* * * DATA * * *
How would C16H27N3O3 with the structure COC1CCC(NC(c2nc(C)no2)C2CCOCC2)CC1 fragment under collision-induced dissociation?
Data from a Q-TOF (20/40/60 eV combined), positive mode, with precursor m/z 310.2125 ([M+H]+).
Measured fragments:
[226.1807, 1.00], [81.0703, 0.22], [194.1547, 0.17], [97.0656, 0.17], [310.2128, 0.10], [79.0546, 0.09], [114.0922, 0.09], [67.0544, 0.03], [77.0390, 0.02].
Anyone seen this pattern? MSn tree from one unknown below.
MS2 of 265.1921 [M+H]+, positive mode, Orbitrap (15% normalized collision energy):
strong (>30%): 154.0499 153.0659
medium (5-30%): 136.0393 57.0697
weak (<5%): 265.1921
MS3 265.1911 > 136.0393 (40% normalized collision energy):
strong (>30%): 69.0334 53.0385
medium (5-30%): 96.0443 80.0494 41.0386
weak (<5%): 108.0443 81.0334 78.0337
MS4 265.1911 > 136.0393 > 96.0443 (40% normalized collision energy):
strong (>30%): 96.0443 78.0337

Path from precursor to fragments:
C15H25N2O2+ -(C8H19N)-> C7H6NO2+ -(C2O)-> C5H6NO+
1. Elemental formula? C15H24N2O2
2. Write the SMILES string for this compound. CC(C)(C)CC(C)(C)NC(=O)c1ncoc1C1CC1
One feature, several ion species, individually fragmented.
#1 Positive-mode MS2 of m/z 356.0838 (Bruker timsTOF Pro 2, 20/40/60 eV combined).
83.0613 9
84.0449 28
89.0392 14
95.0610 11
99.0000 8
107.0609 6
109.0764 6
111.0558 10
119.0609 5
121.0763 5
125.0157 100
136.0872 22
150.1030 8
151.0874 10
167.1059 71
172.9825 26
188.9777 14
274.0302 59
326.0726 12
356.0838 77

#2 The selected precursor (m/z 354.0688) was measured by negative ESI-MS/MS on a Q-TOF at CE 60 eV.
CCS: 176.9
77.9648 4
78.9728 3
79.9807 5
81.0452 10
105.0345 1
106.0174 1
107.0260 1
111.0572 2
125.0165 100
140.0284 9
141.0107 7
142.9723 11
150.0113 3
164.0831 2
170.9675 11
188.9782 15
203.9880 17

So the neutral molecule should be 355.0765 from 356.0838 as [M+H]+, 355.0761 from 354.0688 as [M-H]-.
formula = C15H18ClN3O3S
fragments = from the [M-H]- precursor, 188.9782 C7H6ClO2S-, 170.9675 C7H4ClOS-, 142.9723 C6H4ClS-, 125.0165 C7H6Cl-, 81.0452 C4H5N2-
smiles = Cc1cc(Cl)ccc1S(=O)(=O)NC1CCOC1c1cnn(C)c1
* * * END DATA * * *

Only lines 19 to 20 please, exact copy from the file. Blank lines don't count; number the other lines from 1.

2. Write the SMILES string for this compound. CC(C)(C)CC(C)(C)NC(=O)c1ncoc1C1CC1
One feature, several ion species, individually fragmented.